Frames, events, and event handling

From the course: Learning Java 8

  • Course details

    Java is one of the top-five programming languages, and is used for websites, embedded controllers, and Android app development. This is an introduction to get you started programming with Java. Peggy Fisher introduces the basics: data types, strings, arrays, expressions, loops, and functions. She'll help you control the flow and logic of your code, and create classes using the principles of object-oriented design. Then go a bit beyond the basics and learn advanced techniques for working with arrays, manipulating files, and building graphical user interfaces (GUIs) that respond to user input. This three-hour capsule course is perfect for developers who need to get up to speed with Java fast, as well as for beginning programmers who want their first taste of this popular language.


    • Click here to view Peggy Fisher’s instructor page

      Peggy Fisher

      Content Strategist, Software Development Languages at Linkedin Learning Solutions with content

      Peggy Fisher is a programmer and content manager at LinkedIn Learning.

      Peggy's main focus is application programming in Java, Arduino, and C++. She has also worked on courses in COBOL and discrete ,athematics. Previously she was a faculty member at Penn State University's College of Information Sciences and Technology. She started out as a programmer working for a large insurance company, but after 18 years she left her job as a director of information technology to pursue her true passion teaching. She earned a master's degree in math education, and went on to teach high school math and computer science in Pennsylvania. In 2012, Peggy accepted a position as an instructional designer at Penn State, and shortly thereafter began teaching Intro to Application Programming with Java. She is a strong supporter of women in STEM. As one of the few female programming teachers, she serves as a mentor to incoming female freshmen who are considering a career in programming. She was also the K–12 outreach coordinator for the college, where she scheduled, ran, and taught summer camps for middle school and high school students. In a PBS NewsHour interview, she expressed that all students should take at least one programming class either in high school or college. Peggy enjoys constantly learning and finding new and exciting ways to bring technology to life in and outside of the classroom, such as using Arduino microcontrollers or Lego Mindstorms, to help make learning hands-on and fun.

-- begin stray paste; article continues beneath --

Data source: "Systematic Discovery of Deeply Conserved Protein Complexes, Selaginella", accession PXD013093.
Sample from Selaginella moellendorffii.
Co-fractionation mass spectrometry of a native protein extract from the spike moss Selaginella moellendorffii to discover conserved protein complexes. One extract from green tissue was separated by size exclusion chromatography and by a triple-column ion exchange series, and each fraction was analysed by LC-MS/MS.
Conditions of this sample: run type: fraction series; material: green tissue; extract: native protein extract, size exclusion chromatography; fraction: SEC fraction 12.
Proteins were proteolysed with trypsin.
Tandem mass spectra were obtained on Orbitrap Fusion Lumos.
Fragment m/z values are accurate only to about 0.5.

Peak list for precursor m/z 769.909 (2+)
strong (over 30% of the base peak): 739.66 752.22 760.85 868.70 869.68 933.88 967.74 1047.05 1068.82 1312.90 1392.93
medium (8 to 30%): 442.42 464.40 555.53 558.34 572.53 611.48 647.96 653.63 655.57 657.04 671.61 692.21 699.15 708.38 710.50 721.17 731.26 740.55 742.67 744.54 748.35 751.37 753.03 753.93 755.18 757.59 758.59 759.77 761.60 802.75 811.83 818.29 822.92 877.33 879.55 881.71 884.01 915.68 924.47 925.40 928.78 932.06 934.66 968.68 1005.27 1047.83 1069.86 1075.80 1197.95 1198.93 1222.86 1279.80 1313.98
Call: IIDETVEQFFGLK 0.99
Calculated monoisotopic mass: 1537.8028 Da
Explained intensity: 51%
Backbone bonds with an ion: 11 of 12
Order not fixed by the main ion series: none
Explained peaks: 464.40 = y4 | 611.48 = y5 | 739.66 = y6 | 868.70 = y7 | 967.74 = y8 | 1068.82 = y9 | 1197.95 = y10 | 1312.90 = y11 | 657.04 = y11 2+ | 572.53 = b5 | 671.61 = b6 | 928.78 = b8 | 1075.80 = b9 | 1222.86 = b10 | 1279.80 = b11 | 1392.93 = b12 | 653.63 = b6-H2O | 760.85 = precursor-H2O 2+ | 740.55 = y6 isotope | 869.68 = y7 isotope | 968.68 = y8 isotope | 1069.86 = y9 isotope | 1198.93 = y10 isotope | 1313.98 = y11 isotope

Skills covered in this course

  • Welcome

    - This section introduces the basics for creating GUI forms using Java. GUI, G U I, stands for Graphical User Interface, and this allows us to create applications that have a user-friendly front end. The nice thing about NetBeans is you can use a GUI builder interface. In the project that I have open, called Contacts, you can see that the GUI builder interface is already open. On the right-hand side, I have a palette of all the options that I can use to create my GUI form. All Java GUI applications are based on frames, and then we use panels on top of frames to group items on the frame. Once we create the frame or the window, we can then add components to the frame, such as text fields, buttons, images, et cetera. As you can see, I already have a frame called Let me show you how I created that. If I right-click on Contacts, I can go to New > JFrame Form, and this would create a blank form. For this project, I already have one panel called Name, I have two labels, First Name and Last Name, and two text fields. Let's go ahead and add another panel together that will be an email. We'll add an email label and an email text field. On the right-hand side, in the Swing Containers, I drag over a panel. I line it up with the Name panel, gonna stretch it out. Notice, when I clicked on this new panel, on the bottom right you see Properties of jPanel2. Let's go ahead and change the border for this one. I'm gonna give it the same type of border as the top, a Titled Border, and I'm gonna change the title to E-mail. I'm gonna click OK. Now I need to drag over a label. So the top part are containers, the bottom are controls. So I'm gonna click on Label and drag it into the E-mail box. I wanna change the name of this label, actually the text that shows up on there. So I'm gonna click where it says text, iLabel3, and change that to Email. Excellent. Now I wanna go over and grab a Text Field. Text fields are fields that allow the user to enter data into that field. I'm gonna make it the same size, maybe even a little bit bigger than the First Name and Last Name, and again, I wanna take out the text that says jTextField3 so that it's empty. OK. Well, it's been easy so far to add labels and forms and create panels. The last thing I wanna show you is how to add a button. Let's go ahead and grab a Button. I'm gonna put it at the bottom. And we're gonna change the text here to say Done. It doesn't make much sense to have a button if it doesn't do anything, so let's go ahead and add some code so the Done button will exit. If I double-click on it, it opens up the Code portion of my form. And I'm going to replace the TODO for the jButton1, and I'm gonna say System.exit(0). That means that it ended without a problem. Now, I don't know if you noticed this, but on the top of this page, there's three choices. You can, look at this. Source view, the Design view, which takes me back to my GUI builder, and the History. For right now, let's go back to Design view. OK, we have our First Name field, our Last Name, our E-mail, and our Done button. Let's click on This is the main program. So we created our form, but I still need to set up my main. In my main, I have JFrame frame = new ContactUI. That's the name of my form. I set the Title of the frame to say "GUI Test", I set the Default Close Operation, so when they click on the X in the upper right-hand corner, to automatically exit on close. And finally, we have to remember to make our frame visible. So I have frame.setVisible. Let's go ahead and run it. You can see it's called GUI Test, and I can put my name in here, hit the Tab key, put my last name, and then my email. And when I'm done, I can click on the Done button. Right now, all it does is close the window. We would have to add additional logic if we wanted to capture the fields and store them, maybe in a file or in database. Let's look back at the ContactUI again. As you can see, there are many more components that can be added to the panel and to the frame, such as a jText Area, which allows for multi-line input. We can add Radio Buttons, we can add Check Boxes. What do you think the difference is between radio buttons and check boxes? Radio buttons are mutually exclusive, so you can only have one checked at a time. Adding all these components are beyond the scope of this series, Up and Running With Java. But I hope I've sparked an interest in learning more about graphical user interfaces in Java. And NetBeans has a very nice GUI builder for you to get started.